The 10 Best Lump Charcoals

Updated June 13, 2018 by Quincy Miller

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We spent 43 hours on research, videography, and editing, to review the top selections for this wiki. If you want to really show off at your next barbecue, consider switching to one of these lump charcoals. Made from pre-burned wood, it is the purest form of the fuel you'll find anywhere — no chemicals, additives, or lighter fluid added. That means you get nothing but delicious, wood-fired meat, which is sure to make you the go-to burger flipper on the block. When users buy our independently chosen editorial picks, we may earn commissions to support our work. Skip to the best lump charcoal on Amazon.

10. Char-Broil Center Cut

If you don't like struggling with a mixture of giant blocks and tiny little pebbles, Char-Broil Center Cut is made of relatively uniform briquettes, all about 3 inches or so. It's a great way to mimic the ease of regular charcoal while still getting the wood-smoked flavor.
  • makes cleanup easy
  • have to keep dry during storage
  • burns extremely quickly
Brand Char-Broil
Model 8696514
Weight 12.6 pounds
Rating 3.8 / 5.0

9. Mangrove Hardwood

The makers of Mangrove Hardwood only prune their trees to create their charcoal, rather than chopping them down, thereby limiting the environmental impact of the fuel. It can maintain heat for up to four hours, so you can spend all afternoon flipping burgers.
  • gets extremely hot
  • need to keep rearranging briquettes
  • very difficult to light
Brand MANGROVE CHARCOAL
Model pending
Weight 20.2 pounds
Rating 3.7 / 5.0

8. Big Green Egg CP

Since it's made by one of the leading manufacturers of kamado-style grills, you can expect Big Green Egg CP to work well in ceramic containers and urns. It's not your best bet for other models, though, so if you have a barrel- or kettle-style grill, keep looking.
  • a little goes a long way
  • doesn't need other wood for flavor
  • expensive for what you get
Brand Big Green Egg
Model 390011
Weight 21.7 pounds
Rating 3.6 / 5.0

7. Royal Oak

Royal Oak can be red-hot and ready to cook in just 15 minutes, so you won't have to waste your entire afternoon waiting around for the grill to heat up. It gets that hot without the use of any chemicals or additives, ensuring your dinner doesn't kill you.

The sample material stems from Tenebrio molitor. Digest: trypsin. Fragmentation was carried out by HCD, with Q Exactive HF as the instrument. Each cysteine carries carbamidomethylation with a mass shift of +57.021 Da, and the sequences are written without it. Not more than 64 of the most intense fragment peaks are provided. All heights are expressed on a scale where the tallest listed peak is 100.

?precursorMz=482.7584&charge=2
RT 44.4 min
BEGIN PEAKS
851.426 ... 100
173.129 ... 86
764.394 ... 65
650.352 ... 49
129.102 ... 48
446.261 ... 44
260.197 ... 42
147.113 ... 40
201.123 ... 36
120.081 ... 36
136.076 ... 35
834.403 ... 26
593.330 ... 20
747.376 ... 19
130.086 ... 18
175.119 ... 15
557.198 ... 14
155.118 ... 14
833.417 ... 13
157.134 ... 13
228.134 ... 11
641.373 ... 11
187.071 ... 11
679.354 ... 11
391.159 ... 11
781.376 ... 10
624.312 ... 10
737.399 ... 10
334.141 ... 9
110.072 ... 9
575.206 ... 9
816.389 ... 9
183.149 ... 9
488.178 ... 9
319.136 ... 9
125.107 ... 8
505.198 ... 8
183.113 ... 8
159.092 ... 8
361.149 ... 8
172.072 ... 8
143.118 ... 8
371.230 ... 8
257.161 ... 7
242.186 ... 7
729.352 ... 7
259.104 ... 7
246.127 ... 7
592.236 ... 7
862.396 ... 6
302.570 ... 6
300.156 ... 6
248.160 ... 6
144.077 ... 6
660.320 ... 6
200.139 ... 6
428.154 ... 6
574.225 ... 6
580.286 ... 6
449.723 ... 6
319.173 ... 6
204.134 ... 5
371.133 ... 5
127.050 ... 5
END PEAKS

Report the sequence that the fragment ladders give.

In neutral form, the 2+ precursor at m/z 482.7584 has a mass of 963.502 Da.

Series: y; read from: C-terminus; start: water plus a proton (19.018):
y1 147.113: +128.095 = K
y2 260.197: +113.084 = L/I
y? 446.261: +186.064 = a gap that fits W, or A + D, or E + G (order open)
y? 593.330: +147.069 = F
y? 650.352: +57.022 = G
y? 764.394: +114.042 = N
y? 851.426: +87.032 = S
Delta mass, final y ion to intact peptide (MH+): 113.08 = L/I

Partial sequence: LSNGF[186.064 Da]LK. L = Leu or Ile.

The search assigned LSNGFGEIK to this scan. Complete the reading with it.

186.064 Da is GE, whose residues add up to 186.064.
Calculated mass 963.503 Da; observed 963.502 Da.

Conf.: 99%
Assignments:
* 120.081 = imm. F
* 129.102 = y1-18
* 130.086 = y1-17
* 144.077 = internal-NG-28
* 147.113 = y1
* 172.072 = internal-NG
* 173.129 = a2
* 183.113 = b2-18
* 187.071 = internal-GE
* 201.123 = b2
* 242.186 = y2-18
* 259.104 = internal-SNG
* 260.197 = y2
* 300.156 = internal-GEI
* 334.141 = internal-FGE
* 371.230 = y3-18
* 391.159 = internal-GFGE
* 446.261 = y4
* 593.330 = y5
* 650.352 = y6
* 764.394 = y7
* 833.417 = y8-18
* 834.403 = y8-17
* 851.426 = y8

• can be lit with newspaper
  • maintains excellent temperature
  • not the most long-lasting option
Brand Royal Oak
Model 195228021
Weight 20.7 pounds
Rating 4.8 / 5.0

6. Cowboy 24220

You learn a thing or two about cooking over an open flame when you're riding the range, which is why Cowboy 24220 can help you make such delicious barbecue. Made from a mix of oak, hickory, and maple, this will give a little extra zing to your next sirloin.
  • no lighter fluid required
  • good value for the price
  • lots of smaller pieces and dust
Brand Cowboy
Model 24220
Weight 20.5 pounds
Rating 4.3 / 5.0

5. Grill Dome CCL-20 Choice

The American-made Grill Dome CCL-20 Choice is a good choice for the grill that is often used but seldom cleaned out. These dense hardwood lumps can be partially burned and later reused, allowing for two or three cooking sessions using the same charcoal.
  • hot and clean burn
  • heat grills to hundreds of degrees
  • lumps too big for smaller grills
Brand Grill Dome
Model CCL-20
Weight 21.1 pounds
Rating 4.1 / 5.0

4. Fogo All-Natural Premium

The restaurant-quality Fogo All-Natural Premium infuses foods with a savory smoked flavor, thanks to its natural hardwood sourcing. It is expensive, but worth it, so you might want to save it for special occasions — or find something else to cut out of your budget.
  • smell isn't overpowering
  • makes delicious veggies
  • good for low-and-slow cooking
Brand Fogo
Model FP35
Weight 35.3 pounds
Rating 4.7 / 5.0

3. Rockwood Premium

Made from Missouri oak and hickory, Rockwood Premium emits a rich aroma that enhances the flavor of beef, chicken, fish, or just about anything else you feel like tossing on the grill. Even better, no trees were felled to make it, as it comes from discarded wood.
  • smoke burns off quickly
  • three 20 lb bags
  • ideal for use in smokers
Brand Rockwood
Model pending
Weight 60 pounds
Rating 4.5 / 5.0

2. Jealous Devil

Jealous Devil is made using one of the densest hardwoods available, which the manufacturers then carbonize in custom-built kilns. The end result produces plenty of heat but almost no sparks and minimal smoke, leading to one of the easiest cooking processes imaginable.
  • leaves little ash behind
  • creates long-lasting heat
  • extremely easy to light
Brand Jealous Devil
Model JD-35-LBS
Weight 33.7 pounds
Rating 4.8 / 5.0

1. Kamado Joe

If you like your briquettes to come in larger chunks, then you'll love this selection from Kamado Joe. It ships in a big box that helps protect it during transport, so it's less likely to get to you in small pieces — giving you better control over your burn.
  • box also makes storage easy
  • made from argentinian trees
  • ideal for ceramic grills
Brand Kamado Joe
Model pending
Weight pending
Rating 5.0 / 5.0

A Brief History Of Charcoal

Charcoal, a form of half-burnt wood that burns hotter and more slowly than regular logs, has been in use since at least 4000 B.C.E. Originating in Asia, early versions were made by covering wood with moist dirt and lighting the whole thing on fire.